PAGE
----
Snowy, a wire-haired fox terrier, not only competes quite strongly with Uggie, the Jack Russell terrier who helped endear us to The Artist, but he is the same breed as Asta, that inimitable member of the Nick and Nora Charles household otherwise known as the cast of The Thin Man, not bad sleuths themselves, when they could tear themselves away from their cocktails and repartee.

At least the dogs aforementioned here are not the alcoholics, as was Neil, the ghost dog from television's “Topper,” that mournful looking St. Bernard, who after death, guzzled the brandy he had once toted around in the little wooden cask attached to his collar.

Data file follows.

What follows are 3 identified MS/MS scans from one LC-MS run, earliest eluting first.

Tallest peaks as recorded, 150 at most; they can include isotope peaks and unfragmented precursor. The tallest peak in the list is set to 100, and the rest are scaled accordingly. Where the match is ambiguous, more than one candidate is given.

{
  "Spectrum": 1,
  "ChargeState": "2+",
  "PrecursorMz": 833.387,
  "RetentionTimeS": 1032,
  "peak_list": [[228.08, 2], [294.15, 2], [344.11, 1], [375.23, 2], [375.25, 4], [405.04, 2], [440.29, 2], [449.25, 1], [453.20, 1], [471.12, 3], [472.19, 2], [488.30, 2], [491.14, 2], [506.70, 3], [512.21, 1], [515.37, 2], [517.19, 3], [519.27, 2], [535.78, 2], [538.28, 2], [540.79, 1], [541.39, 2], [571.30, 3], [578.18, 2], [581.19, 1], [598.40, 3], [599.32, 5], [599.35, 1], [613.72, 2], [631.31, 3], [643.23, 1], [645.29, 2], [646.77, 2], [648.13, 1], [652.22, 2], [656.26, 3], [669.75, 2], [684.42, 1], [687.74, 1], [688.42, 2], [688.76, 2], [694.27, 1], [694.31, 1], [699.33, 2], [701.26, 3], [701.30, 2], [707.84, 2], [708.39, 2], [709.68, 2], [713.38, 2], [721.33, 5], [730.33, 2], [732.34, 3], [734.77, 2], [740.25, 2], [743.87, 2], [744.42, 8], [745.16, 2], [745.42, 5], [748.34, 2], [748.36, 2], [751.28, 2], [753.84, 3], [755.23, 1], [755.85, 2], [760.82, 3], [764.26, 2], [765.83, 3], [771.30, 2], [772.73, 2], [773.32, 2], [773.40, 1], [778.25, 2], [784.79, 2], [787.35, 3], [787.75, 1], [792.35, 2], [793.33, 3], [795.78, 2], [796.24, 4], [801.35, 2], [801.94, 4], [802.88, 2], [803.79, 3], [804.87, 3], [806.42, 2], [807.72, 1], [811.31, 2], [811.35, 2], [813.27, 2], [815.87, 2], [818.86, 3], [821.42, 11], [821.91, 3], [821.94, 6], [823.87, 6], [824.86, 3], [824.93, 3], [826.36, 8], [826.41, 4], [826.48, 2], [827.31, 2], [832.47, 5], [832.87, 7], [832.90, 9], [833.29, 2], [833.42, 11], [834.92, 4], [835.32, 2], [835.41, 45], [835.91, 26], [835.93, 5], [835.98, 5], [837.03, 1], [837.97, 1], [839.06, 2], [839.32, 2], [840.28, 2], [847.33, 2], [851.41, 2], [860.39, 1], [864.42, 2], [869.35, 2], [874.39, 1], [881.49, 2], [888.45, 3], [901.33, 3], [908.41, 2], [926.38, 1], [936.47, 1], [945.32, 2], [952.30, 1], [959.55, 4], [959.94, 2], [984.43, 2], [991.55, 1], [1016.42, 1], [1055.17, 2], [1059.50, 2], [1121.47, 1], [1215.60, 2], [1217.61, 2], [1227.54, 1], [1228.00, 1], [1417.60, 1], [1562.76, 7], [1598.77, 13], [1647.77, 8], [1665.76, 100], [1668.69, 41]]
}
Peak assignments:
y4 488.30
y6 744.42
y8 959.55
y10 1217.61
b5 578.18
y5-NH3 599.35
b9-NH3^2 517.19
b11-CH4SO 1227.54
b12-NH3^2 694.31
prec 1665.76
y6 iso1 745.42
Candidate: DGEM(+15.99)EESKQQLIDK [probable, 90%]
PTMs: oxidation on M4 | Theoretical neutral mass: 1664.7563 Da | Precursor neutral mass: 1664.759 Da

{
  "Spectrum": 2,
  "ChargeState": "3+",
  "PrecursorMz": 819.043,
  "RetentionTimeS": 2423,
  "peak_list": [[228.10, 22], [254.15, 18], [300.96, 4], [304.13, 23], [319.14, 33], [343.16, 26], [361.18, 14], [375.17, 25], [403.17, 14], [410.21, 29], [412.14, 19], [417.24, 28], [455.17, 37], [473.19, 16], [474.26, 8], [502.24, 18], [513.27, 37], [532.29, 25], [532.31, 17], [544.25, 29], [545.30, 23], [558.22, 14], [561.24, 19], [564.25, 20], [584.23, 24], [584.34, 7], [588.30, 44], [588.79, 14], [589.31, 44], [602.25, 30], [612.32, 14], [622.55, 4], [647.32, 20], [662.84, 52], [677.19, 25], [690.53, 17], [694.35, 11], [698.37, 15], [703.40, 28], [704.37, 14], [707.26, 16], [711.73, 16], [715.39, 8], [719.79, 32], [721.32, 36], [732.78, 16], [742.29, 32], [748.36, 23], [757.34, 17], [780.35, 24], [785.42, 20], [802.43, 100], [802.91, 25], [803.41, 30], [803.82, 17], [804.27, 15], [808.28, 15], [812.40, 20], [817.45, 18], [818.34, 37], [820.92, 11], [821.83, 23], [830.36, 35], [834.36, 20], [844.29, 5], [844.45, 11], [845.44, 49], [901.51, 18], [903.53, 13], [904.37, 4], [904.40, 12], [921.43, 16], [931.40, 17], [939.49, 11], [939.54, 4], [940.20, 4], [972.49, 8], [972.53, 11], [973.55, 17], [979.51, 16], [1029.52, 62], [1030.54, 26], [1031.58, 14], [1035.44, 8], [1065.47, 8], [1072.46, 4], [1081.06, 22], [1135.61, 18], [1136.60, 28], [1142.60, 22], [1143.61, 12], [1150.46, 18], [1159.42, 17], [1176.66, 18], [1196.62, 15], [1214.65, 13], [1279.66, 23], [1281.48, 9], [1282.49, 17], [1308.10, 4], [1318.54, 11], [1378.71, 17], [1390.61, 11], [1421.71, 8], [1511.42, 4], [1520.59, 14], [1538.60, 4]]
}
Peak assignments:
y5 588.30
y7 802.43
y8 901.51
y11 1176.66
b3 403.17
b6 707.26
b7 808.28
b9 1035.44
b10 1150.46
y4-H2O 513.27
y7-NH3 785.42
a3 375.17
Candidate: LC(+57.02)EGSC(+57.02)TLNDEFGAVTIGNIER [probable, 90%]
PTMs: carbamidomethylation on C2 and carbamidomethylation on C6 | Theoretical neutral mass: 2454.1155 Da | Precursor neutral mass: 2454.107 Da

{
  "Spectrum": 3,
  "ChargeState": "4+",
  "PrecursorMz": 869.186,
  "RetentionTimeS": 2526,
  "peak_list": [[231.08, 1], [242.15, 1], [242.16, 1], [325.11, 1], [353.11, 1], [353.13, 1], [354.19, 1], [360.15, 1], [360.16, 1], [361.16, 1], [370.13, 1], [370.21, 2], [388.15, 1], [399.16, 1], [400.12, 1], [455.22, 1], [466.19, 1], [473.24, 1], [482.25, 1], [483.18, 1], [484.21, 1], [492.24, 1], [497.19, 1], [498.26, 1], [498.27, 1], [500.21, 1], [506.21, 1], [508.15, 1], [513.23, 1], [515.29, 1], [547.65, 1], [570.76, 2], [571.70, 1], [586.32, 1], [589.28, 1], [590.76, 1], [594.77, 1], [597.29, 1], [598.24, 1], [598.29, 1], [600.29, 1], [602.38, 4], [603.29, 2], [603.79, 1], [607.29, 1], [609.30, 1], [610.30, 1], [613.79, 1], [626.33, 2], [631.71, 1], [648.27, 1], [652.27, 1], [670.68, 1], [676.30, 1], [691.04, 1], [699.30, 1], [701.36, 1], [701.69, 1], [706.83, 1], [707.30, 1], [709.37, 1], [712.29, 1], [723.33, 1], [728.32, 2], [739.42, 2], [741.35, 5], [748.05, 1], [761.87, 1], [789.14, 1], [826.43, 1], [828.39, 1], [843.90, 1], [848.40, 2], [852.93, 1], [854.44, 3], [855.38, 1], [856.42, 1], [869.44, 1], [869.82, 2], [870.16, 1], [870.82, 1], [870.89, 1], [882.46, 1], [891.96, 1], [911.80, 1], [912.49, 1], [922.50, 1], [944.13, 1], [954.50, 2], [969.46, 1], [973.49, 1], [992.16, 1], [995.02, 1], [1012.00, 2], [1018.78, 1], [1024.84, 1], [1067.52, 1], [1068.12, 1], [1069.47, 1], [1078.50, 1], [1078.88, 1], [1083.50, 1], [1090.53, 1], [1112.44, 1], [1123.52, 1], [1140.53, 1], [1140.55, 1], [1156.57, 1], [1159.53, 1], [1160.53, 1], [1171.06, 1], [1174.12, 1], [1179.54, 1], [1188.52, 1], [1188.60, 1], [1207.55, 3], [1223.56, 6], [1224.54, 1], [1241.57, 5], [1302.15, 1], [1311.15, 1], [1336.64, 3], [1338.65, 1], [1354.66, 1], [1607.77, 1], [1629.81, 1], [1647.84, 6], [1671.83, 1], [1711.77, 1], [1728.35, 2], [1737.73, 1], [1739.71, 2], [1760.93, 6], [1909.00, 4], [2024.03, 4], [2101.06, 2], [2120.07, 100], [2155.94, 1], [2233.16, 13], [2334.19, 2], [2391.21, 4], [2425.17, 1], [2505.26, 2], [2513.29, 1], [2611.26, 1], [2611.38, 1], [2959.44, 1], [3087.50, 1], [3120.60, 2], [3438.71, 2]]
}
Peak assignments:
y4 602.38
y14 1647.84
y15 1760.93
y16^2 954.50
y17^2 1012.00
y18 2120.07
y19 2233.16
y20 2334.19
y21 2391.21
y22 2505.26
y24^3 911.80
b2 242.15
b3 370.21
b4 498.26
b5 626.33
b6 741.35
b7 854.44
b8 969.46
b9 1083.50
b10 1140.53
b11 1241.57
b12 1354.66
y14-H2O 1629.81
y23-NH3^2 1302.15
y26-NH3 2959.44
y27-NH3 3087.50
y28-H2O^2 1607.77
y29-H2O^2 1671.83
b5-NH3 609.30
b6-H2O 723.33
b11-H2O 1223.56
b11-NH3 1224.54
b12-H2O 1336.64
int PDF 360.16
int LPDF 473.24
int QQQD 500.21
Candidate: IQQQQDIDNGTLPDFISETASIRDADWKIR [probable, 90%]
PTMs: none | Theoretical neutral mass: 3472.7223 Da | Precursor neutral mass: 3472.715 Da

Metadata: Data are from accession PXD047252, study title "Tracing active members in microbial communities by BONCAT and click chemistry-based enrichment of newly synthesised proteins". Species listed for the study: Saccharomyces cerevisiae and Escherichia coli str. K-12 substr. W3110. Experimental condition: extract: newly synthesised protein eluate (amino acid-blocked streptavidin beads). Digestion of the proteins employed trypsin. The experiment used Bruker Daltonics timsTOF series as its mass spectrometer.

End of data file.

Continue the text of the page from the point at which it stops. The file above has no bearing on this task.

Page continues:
Unfortunately, one of the characters in Tintin, Captain Archibald Haddock (Andy Serkis) has much the same predilection as Neil, and though his preference is for rum or whiskey, he is not averse to drinking just about any form of alcohol when in need, which is about 100 percent of the time. In fact, Captain Haddock’s drunkenness is both an important plot device, as well as a staple basis for much of the humor in the film.

He belches floating blobs of alcohol, which he and Snowy snap up like so many floating JuJu Beads when their nose-diving airplane goes into zero gravity. (I guess I may have to retract my earlier statement about Snowy being a teetotaler.) Indeed, the drunken state is such a norm for him that only in his full dry out phase, forced upon him when they crash in the desert, does the captain hallucinate.